When I arrived in Tanzania, I spent the first few weeks traveling with two Tanzanian graduate students to remote village dispensaries trying to find an appropriate site from which to recruit malaria patients for my study. It had to be far enough away from the city that there was high malaria transmission and people weren’t self medicating (buying drugs from local pharmacies without seeing a clinical worker) but it also couldn’t be too remote so that the parasites in the blood which was drawn from the patients would die as we traveled along tiny roads full of potholes and mud to get back to the research laboratory. At one of these dispensaries, a woman came in with her daughter who was burning with fever, had difficulty breathing, was anemic, and was becoming non-responsive. When her blood was examined on the microscope slide, it was full of parasites. She was diagnosed with severe malaria and was referred to the local hospital for quinine (the treatment reserved for very severe malaria cases) and a blood transfusion. Her mother sadly nodded and they left. As we were on the road to another site, one of the grad students told me, casually, that the girl with severe malaria would die. When I asked him how this could be (since she had had a diagnosis and had been referred for emergency treatment) he explained that she came from a far-away village. They waited many days to come to the dispensary for diagnosis because it was such a long journey, and so the malaria grew worse as the family waited. To get to the district hospital was a bus ride away and once there, they would have to pay for food, lodging for the mother, etc. He said that they couldn’t even afford the bus fare and that they wouldn’t go. He explained to me that this was the reality for so many people – even when the medicines are free and subsidized by the government, gaining access to the medicine is often the biggest problem. This realization has stuck with me because it has helped me realize that even with the best tools – a drug with no resistance, a 100% effective vaccine – if we can’t get the treatments to the infected individuals, malaria will continue to be a problem. In addition to basic research, we need to work on improving health care infrastructure within affected countries so that life-saving treatments can be available to people who live even in the most remote village.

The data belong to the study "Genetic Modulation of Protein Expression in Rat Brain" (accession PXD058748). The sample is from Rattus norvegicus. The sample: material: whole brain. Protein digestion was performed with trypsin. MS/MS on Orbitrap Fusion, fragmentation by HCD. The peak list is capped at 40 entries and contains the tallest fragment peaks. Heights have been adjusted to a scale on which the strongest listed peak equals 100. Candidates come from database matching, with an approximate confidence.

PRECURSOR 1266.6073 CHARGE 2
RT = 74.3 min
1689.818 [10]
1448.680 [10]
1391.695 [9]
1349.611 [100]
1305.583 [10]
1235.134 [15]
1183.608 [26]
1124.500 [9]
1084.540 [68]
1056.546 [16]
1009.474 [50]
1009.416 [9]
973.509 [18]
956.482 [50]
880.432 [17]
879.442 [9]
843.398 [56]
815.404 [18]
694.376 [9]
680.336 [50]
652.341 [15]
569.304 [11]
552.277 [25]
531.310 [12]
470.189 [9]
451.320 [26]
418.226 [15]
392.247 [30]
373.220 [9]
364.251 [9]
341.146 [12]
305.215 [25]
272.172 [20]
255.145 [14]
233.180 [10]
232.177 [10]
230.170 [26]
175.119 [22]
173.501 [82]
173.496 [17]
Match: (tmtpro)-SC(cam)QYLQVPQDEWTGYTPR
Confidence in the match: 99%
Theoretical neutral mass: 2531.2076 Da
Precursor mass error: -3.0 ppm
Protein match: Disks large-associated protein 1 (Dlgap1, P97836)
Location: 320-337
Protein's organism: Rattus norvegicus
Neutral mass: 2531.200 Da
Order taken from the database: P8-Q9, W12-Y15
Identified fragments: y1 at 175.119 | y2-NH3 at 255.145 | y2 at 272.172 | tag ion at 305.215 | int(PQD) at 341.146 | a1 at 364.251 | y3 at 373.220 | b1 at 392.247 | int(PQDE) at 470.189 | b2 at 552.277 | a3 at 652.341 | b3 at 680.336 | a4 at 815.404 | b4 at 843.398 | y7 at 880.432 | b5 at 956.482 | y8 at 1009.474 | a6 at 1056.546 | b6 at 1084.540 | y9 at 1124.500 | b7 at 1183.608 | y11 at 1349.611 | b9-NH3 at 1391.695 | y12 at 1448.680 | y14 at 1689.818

5. Can malaria be eradicated? What would it take?
Malaria eradication will definitely be a challenge, but we have to believe that one day it will be possible. It is the goal that we all work toward. One aspect of the disease which continues to surprise me is the ease at which is adapts and is able to avoid our attempts to eliminate it. For this reason, it is very important to develop new and effective tools like drugs and vaccines to combat the disease. However, perhaps equally important is that we thoughtfully and strategically employ the useful tools that we already have to make progress in prevention and treatment and that we use them in a way that doesn’t undermine the eradication effort.
One important factor in the feasibility of eradicating malaria is realizing that right now there is no “magic bullet” – there is no one tool which will eliminate malaria in every country in which malaria is endemic. Differences in the disease dynamics make a single-focused approach unlikely to succeed. Taking the simple example of insecticide treated bed-nets, while these nets may be effective for malaria prevention in Sub-Saharan Africa (where the mosquito species that carry malaria feed at night and in homes), these same nets may have little impact in regions of the Amazon (where the mosquitoes that transmit the disease feed during the day and in the jungle). It is important to be aware of these region specific differences when making policies for malaria control. It is also important to employ creativity in tackling the disease, and this is one aspect of conducting scientific research that truly appeals to me.
6. What lessons have you learned along the way?
One thing I have learned while conducting research in different countries is that cultural sensitivity goes a long way. Often those of us from the Western world believe we have all the answers and think we can solve problems with a decidedly Western approach. Being aware of local solutions to local problems is important when building lasting collaborations as well as when thinking about sustainable ways to tackle public health problems.